German Chancellor Angela Merkel has announced her withdrawal from the Christian Democratic Union’s (CDU) leadership election race, as well as her candidacy for the next German parliamentary election. This marks a political earthquake and the end of an era in German politics, as Merkel has been Chancellor since 2005 and leader of the CDU since 2001.

Revolution: that was the banner under which Switzerland’s biggest, Marxist weekend school took place on 7-8 October. 100 enthusiastic Marxists from Switzerland, France, Italy, Germany and Austria met in Nidau/Biel in the heart of Switzerland to discuss how to achieve socialism in our lifetimes.

The chaotic Brexit negotiations appear more and more like a pantomime farce, complete with constant shouting from the sidelines. But there is more at stake than just seasonal slapstick. UK Prime Minister Theresa May is in the midst of a political storm that threatens the very survival of the government. Amid cries of “appeaser” and “traitor”, she promises to make “the right choices, not the easy one”.

This week has seen thousands of women council workers taking strike action in Glasgow in an ongoing dispute over pay equality. The dispute dates back to equal pay claims from 2006, when Glasgow City Council introduced a Workforce Pay and Benefits Review System, which aimed to tackle the gender pay gap. However, under the scheme, low-paid jobs tending to be occupied by women – such as cleaning, catering and care – are being paid significantly less than jobs such as refuse collection, which are male dominated.

On 19-21 October, around 300 Marxists from Britain, Europe and beyond gathered in London for the annual Revolution Festival. This year’s festival commemorated the inspiring events of 1968, half a century on. The weekend provided an inspirational experience for all comrades present, with the political level of contributions throughout the discussions being higher than ever before.

Whilst her dancing skills have been found somewhat lacking in recent months, Theresa May has become an expert at one thing: kicking the can down the road. Of course, she has been aided in this by the real masters of this practice: the European leaders, who have turned the making of political fudge into a fine art over the last decade. But no matter how much May and her negotiating partners attempt to duck and dive, they cannot dodge the final bullet. One way or another, Britain and the rest of Europe are heading for an explosion. The only question is when.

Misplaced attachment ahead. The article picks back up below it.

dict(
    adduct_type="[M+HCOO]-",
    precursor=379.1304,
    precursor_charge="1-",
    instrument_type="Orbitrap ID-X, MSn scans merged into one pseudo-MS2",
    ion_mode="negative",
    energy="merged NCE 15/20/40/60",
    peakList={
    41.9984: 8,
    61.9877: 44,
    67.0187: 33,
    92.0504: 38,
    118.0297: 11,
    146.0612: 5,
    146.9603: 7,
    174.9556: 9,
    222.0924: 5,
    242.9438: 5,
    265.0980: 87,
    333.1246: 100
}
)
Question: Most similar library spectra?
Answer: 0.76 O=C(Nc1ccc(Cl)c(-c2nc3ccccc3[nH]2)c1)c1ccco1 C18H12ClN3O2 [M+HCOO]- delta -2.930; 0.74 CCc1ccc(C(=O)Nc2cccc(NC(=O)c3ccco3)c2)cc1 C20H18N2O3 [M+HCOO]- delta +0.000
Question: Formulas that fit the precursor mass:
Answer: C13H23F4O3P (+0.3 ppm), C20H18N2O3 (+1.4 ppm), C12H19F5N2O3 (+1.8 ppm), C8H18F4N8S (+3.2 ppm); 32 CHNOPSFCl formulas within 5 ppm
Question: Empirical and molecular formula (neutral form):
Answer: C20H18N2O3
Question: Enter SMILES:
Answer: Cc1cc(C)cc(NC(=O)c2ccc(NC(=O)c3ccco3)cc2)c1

Britain’s ultra rich are already moving their money offshore, in anticipation of a Corbyn-led Labour government. They are anxious that some of their enormous wealth will be called upon to help fund the NHS, provide free education, and build council houses. Hence many are paying vast sums to accountants to help them find better uses for their money, such as hiding it in secret offshore accounts.

On 17 October 1961, between 200 and 300 Algerians and French citizens of Algerian origin, demonstrating against a curfew imposed on them by Paris Prefect of Police, Maurice Papon, were killed and thrown into the Seine by the police. 40 years later, few people know of this pogrom, which was perpetrated in full view of Paris, with the authority of the prefect, who was himself abetted by the highest levels of the state.

The former Catalan president, Carles Puigdemont, once again resides in Belgium. He first fled to the country in order to escape conviction for sedition and rebellion by the Spanish state after he (formally) declared the independence of Catalonia on 27 October 2017. Ever since, the Spanish government and judiciary have tried to convince other European states to arrest him and send him back to Spain for trial. So far, they have been unsuccessful. Following a short period during which he was under arrest in Germany, Puigdemont is now back in Belgium.

Once again, this autumn, Marxist students have been hitting campuses up and down Britain, signing up eager students to university Marxist societies. This year has been the most successful yet for the Marxist Student Federation (British youth organisation of the IMT), with thousands signing up to join societies across 33 campuses, and hundreds attending meetings all over the country.

As British Prime Minister, Theresa May, lurched out onto the stage at her Tory Party conference this year, swaying robotically to the sound of ABBA’s Dancing Queen, she will have been under no illusions as to the real state of the party she was about to address.